Last November, Nguyen Thanh Tu of northern Tuyen Quang Province was excited to leave for Tabuk in Saudi Arabia to work as a chef at a luxury coffee shop.
Severely hit by the pandemic, his employer was forced to cut spending and sack staff.
In May, Tu lost his job along with over 30 other colleagues, mostly newcomers, shattering their collective Arabian dream. Out of pocket, the former chef wanted nothing more than to return home.
However, Covid-19 travel restrictions proved a frustrating obstacle.
“I’ll die of hunger if I don’t go home,” Tu lamented.
Mass layoffs have affected many Vietnamese since the novel coronavirus struck, with many trapped abroad amid little recourse to vocational or financial support.
Masked foreign migrants attend Covid-19 screening in Malaysia on May 12, 2020. Photo by Shutterstock/Abdul Razak Latif.
“I feer safer in Vietnam. In Germany, most locals merely laughed at me when I told them to wear masks,” said Phan Truong Giang, employed at a restaurant in Berlin.
On August 6, new Covid-19 infections increased by 1,045 within one day to 213,067, while the number of coronavirus-related deaths increased by seven to 9,175 in the European country.
In Saudi Arabia, thrifty Tu moved to a cheaper apartment with seven other Vietnamese in June, despite the fact that the cramped space and shared bunk beds could be a hotbed for novel coronavirus infection.
Tu said he is “too poor to care about the pandemic.”
“We have to spend less until this ordeal ends and we can go home,” he stressed.
In the Philippines, Trinh Ngoc Quynh has been confined to his home since the country placed over 27 million locals back into lockdown to stop a record surge in Covid-19 infections starting August 4.
“They put us in lockdown for months and now they do it again. I stay home and earn nothing, it is boring and cruel,” Quynh explained, adding all her booked trips back to Ho Chi Minh City were cancelled after Vietnam halted international flights in March.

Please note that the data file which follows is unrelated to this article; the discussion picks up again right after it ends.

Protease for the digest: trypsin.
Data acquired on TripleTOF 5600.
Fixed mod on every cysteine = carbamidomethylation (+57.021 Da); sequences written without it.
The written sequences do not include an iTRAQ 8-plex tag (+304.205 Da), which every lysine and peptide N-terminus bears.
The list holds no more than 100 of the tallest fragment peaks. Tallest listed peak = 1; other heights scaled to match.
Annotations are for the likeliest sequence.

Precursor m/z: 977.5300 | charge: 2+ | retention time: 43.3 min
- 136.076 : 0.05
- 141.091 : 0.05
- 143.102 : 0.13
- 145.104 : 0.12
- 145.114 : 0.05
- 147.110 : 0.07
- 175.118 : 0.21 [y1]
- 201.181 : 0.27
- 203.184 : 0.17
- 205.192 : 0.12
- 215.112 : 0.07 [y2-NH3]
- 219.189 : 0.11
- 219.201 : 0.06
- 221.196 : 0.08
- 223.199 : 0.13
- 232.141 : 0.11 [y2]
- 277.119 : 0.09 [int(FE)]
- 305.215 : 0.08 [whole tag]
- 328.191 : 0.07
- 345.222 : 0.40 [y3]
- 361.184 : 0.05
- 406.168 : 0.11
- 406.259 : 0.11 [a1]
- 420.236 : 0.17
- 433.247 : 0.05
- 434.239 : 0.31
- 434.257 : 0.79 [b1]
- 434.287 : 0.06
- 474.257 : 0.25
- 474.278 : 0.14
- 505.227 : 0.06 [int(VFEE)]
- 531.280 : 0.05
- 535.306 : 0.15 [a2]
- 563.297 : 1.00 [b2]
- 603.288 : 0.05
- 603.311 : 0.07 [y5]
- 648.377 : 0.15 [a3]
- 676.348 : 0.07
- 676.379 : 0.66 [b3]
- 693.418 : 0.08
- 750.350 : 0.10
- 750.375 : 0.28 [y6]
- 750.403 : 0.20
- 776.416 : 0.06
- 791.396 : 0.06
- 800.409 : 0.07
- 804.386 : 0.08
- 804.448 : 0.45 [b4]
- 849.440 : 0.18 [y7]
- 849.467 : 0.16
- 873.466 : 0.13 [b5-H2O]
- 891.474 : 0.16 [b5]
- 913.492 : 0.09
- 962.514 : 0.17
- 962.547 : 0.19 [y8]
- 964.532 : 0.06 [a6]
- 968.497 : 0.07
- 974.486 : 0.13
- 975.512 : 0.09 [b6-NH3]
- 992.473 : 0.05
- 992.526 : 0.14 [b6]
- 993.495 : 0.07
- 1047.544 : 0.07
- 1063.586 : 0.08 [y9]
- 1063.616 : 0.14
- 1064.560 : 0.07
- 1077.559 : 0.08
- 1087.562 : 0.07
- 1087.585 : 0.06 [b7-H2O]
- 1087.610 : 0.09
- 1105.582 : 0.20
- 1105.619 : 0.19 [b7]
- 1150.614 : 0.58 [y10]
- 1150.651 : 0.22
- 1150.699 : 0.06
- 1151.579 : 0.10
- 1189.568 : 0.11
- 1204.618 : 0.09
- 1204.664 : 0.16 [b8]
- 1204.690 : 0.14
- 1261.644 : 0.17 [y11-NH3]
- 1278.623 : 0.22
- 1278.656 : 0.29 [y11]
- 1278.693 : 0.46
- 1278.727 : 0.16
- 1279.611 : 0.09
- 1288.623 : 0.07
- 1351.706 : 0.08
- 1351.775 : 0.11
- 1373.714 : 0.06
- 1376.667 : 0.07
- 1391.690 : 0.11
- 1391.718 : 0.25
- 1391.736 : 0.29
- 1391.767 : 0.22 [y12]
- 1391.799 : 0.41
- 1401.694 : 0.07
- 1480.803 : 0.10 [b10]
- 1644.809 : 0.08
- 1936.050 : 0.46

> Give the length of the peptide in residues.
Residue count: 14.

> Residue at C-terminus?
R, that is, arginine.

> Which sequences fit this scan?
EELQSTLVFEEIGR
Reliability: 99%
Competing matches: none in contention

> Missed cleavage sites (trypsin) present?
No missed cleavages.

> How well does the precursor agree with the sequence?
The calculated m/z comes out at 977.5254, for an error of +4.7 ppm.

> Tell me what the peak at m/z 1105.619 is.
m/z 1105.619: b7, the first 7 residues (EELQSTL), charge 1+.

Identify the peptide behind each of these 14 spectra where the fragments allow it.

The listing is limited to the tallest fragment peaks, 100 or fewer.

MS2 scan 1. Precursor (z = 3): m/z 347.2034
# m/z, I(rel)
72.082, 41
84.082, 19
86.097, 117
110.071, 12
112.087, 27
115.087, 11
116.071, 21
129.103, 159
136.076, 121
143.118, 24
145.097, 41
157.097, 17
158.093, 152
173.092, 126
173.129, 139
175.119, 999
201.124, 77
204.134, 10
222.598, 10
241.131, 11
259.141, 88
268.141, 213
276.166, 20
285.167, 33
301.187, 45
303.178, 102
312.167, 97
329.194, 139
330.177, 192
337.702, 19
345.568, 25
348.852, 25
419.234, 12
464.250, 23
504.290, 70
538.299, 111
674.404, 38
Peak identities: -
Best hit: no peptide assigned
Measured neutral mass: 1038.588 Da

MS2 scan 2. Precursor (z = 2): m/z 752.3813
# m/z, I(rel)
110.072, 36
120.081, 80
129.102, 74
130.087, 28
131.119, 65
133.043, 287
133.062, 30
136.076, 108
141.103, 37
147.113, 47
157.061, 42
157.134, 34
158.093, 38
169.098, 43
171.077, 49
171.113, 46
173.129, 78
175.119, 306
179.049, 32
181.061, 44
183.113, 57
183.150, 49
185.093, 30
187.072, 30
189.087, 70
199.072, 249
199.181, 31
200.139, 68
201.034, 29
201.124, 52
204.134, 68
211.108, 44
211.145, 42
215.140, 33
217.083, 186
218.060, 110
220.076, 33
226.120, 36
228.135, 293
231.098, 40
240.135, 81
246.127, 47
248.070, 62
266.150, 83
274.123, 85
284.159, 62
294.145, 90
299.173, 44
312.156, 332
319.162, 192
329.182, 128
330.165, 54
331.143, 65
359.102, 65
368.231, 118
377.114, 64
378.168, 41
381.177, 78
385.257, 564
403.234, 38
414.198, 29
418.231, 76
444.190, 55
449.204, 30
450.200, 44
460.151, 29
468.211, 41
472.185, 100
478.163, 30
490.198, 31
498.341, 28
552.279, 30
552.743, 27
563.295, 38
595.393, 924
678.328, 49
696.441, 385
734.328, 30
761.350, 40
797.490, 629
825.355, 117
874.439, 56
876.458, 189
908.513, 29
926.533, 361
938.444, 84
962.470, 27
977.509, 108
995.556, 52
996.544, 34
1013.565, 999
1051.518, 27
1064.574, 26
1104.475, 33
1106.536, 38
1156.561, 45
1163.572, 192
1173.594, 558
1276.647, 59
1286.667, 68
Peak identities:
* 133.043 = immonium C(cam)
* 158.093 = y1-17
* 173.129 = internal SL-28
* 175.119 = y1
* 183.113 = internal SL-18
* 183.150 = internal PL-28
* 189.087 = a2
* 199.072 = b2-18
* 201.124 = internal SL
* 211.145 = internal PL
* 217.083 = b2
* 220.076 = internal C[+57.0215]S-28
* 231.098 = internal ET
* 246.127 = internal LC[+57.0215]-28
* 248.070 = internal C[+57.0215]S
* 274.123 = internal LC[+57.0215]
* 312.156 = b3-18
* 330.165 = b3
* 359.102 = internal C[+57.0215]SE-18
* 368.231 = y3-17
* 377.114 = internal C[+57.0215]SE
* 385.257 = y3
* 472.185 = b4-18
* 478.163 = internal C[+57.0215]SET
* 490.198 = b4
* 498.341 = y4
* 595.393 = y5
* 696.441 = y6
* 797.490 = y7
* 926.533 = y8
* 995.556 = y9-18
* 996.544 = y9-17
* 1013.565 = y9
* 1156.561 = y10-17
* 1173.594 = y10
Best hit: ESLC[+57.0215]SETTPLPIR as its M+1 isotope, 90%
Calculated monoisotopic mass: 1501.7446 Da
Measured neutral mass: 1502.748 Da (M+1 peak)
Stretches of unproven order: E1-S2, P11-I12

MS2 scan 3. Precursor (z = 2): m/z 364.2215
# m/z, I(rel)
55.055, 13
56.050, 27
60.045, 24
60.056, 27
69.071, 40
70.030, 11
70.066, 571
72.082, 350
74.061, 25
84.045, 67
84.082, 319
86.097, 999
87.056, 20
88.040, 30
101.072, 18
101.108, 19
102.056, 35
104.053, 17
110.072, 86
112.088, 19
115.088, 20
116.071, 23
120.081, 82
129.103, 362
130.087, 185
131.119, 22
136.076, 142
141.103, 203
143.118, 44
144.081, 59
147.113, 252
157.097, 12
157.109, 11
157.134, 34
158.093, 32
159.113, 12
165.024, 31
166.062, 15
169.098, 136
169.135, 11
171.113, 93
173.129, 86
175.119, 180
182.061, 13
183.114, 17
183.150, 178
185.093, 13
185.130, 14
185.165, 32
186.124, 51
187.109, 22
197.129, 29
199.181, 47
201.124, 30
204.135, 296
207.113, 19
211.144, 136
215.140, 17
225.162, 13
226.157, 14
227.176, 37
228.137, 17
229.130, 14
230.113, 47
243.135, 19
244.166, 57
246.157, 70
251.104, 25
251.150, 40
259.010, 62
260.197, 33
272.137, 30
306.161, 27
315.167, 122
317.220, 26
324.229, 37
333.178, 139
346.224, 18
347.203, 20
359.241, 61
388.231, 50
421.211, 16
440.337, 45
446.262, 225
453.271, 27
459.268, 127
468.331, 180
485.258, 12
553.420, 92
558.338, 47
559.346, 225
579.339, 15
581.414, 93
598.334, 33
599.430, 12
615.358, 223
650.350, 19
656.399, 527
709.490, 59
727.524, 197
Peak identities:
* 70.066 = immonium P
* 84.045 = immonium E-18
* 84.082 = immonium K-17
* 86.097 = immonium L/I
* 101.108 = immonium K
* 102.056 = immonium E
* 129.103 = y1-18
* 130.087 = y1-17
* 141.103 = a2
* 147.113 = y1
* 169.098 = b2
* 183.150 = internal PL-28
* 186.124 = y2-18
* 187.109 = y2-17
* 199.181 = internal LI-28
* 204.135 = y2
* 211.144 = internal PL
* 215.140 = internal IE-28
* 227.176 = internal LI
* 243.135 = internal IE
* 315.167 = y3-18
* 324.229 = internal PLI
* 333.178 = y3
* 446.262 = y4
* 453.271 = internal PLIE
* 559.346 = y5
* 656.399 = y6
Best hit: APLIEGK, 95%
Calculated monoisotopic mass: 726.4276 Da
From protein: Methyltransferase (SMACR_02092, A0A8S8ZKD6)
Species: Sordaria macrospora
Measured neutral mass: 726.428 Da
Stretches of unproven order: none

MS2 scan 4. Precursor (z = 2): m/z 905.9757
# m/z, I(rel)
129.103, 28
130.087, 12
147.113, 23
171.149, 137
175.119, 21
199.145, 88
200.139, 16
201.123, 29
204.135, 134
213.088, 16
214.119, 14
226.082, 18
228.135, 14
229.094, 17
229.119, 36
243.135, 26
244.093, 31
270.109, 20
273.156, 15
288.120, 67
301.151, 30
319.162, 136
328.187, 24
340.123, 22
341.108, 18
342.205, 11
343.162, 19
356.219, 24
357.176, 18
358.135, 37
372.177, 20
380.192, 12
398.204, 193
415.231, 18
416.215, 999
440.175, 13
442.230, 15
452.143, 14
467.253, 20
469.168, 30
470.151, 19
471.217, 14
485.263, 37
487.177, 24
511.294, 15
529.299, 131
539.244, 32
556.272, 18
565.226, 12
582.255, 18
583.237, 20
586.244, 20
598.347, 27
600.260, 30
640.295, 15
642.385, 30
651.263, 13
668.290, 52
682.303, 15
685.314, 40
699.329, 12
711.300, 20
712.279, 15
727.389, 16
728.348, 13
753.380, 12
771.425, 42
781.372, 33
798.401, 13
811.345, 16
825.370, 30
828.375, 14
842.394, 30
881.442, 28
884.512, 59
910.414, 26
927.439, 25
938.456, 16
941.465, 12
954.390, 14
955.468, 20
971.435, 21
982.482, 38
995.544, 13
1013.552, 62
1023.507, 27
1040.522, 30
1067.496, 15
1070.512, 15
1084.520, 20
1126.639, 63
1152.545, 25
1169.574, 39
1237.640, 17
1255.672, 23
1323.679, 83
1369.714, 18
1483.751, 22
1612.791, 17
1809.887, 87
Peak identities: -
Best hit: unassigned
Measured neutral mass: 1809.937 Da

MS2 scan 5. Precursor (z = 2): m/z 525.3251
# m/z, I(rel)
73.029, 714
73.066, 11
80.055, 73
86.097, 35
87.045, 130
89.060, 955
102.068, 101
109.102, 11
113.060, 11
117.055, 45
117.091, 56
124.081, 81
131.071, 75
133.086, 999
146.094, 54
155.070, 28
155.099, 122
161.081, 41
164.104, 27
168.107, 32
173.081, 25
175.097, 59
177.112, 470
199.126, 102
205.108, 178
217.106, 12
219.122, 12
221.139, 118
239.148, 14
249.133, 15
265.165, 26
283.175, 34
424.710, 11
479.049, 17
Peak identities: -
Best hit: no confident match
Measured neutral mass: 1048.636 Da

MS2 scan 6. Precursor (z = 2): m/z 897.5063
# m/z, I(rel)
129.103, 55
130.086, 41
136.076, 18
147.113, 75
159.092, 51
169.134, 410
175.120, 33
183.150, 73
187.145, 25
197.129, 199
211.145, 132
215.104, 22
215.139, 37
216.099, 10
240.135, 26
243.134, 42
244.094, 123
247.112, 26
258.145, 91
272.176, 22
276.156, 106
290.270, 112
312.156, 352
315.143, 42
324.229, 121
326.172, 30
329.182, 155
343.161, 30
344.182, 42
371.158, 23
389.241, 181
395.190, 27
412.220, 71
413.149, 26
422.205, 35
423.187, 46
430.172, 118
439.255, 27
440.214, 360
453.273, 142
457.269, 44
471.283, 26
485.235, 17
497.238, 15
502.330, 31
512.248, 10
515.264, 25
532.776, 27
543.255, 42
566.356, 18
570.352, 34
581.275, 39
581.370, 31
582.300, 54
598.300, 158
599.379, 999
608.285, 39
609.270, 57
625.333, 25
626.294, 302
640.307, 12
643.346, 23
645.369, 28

At present, repatriation flights are the only hope of many.
The country has organized over 60 flights from over 50 countries and territories to repatriate more than 16,000 citizens. However, many remain stranded overseas as authorities prioritize children, students, the elderly and sick, pregnant women, guest workers whose labor contracts had expired and tourists with expired visas.
Around 650,000 Vietnamese workers, mainly in labor-intensive and low-skilled employ, operate in over 40 countries and territories worldwide, according to the Ministry of Labour, Invalids and Social Affairs.
Tran Thi Hoa, 41, a domestic helper in Saudi Arabia, borrowed money to purchase tickets home thrice, all of which got cancelled.
Six of her Vietnamese friends had also borrowed money to register for seats on a repatriation flight on August 8, with only three successful in their pursuit.
“I have packed everything and am ready to leave at a moment’s notice, but it has been months,” Hoa exclaimed.
A 13,000-member Facebook group for Vietnamese living in the country now helps spread encouragement and tips for staying healthy until repatriation becomes feasible.
Similar groups in Malaysia, Singapore, Japan, and South Korea have sprung up, with members sharing whatever news becomes available regarding flights home.
“What choice do we have but to wait?” Hoa asked.